The 220-page lawsuit arose from a three-year investigation and seeks multiple, corporation-crippling demands that will be decided by a Manhattan judge in October.
James wants the company to pay back the $250 million Trump allegedly pocketed through misleading banks. She also seeks to ban Trump and his three eldest children — Donald Trump Jr., Ivanka Trump, and Eric Trump, who have all served as Trump Organization executives — from ever running a company in New York state again.
Perhaps most extremely, her lawsuit seeks to pull the Trump Organization's New York papers of incorporation. That charter lets Trump draw revenue from his New York properties, including the lucrative commercial rents at his Manhattan skyscrapers.
These measures would run Trump's corporate headquarters out of New York and could put the Trump Organization out of business entirely.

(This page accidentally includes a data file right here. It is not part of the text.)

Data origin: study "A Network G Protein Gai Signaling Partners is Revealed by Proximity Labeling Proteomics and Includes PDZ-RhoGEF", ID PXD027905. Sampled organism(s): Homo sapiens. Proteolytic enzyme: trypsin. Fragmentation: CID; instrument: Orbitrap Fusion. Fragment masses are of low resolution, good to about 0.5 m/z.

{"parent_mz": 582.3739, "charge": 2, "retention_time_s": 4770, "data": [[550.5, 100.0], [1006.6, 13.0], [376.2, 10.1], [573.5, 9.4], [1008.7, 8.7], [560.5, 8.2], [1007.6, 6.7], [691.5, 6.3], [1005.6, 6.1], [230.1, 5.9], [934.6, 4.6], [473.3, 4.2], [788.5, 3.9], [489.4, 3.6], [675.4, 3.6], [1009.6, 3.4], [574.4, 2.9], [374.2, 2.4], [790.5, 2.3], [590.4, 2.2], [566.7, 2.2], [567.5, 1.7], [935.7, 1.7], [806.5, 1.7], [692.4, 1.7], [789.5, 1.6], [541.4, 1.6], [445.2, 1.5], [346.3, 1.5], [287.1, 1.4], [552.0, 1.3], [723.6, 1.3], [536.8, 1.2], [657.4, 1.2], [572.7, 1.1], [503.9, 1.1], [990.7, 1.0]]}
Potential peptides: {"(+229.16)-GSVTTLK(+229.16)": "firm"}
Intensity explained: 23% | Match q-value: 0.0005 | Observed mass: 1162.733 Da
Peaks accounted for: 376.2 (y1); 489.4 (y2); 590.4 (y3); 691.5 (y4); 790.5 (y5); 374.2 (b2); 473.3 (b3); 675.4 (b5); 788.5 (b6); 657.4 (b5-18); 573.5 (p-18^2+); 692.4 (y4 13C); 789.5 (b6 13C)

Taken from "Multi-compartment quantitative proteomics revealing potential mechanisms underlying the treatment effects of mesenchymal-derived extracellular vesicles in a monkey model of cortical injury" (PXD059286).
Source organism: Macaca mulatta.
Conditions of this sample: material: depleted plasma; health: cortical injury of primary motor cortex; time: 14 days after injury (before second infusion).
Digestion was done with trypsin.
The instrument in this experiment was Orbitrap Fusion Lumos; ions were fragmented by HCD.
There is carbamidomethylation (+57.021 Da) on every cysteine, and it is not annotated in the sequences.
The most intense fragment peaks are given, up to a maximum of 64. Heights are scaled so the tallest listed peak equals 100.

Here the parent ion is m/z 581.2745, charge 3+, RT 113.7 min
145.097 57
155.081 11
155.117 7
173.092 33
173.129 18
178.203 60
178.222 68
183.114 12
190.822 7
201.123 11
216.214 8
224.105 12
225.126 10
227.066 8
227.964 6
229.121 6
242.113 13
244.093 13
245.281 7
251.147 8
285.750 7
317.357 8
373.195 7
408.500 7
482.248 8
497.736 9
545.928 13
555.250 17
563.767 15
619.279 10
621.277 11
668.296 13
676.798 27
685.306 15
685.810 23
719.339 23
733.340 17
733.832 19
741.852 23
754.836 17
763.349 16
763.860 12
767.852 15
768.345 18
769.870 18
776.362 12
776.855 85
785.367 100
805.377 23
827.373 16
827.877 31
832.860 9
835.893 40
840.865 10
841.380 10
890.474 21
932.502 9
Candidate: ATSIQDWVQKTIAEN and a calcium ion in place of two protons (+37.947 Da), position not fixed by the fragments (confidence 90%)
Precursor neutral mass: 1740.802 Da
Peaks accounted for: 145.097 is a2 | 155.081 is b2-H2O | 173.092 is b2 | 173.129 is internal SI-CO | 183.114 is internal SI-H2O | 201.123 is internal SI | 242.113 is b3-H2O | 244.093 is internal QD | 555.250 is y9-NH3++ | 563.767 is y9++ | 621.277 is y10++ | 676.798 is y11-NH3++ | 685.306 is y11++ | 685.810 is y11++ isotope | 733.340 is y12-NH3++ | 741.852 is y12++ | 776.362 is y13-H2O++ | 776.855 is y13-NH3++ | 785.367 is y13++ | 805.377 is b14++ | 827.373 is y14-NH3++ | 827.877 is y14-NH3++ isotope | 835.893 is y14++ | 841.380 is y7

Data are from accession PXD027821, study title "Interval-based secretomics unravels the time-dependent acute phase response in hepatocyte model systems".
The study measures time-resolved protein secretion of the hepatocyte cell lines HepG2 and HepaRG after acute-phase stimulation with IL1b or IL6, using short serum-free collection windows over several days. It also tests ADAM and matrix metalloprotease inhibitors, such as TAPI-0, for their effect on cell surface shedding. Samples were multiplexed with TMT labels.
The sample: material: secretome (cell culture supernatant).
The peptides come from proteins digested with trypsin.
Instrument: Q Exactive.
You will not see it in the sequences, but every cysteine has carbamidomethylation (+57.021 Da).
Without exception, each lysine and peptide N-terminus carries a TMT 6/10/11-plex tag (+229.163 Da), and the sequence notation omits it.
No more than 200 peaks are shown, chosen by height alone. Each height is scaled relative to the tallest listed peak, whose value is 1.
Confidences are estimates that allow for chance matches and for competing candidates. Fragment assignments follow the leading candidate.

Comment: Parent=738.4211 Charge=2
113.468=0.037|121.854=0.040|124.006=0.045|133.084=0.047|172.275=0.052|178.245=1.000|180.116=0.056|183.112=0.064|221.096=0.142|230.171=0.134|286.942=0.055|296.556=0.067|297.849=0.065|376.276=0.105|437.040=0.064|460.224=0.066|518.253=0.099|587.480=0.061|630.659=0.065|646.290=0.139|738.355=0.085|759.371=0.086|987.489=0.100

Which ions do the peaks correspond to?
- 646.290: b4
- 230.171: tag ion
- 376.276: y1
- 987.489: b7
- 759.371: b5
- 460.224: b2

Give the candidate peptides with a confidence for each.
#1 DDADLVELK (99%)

What's next: New York Supreme Court Justice Arthur Engoron has warned Trump's side that the trial will start on time — on Monday, October 2, 2023 — "come hell or high water."
Lawsuits alleging 'incitement' on January 6
The Parties: House Democrats and two Capitol police officers accused Trump of inciting the violent mob on January 6.
The Issues: Trump's lawyers have argued that his time as president grants him immunity that shields him from civil liability in connection with his January 6 address at the Ellipse, where he urged supporters to "fight like hell."
A federal judge rejected Trump's bid to dismiss the civil lawsuits, ruling that his rhetoric on January 6 was "akin to telling an excited mob that corn-dealers starve the poor in front of the corn-dealer's home."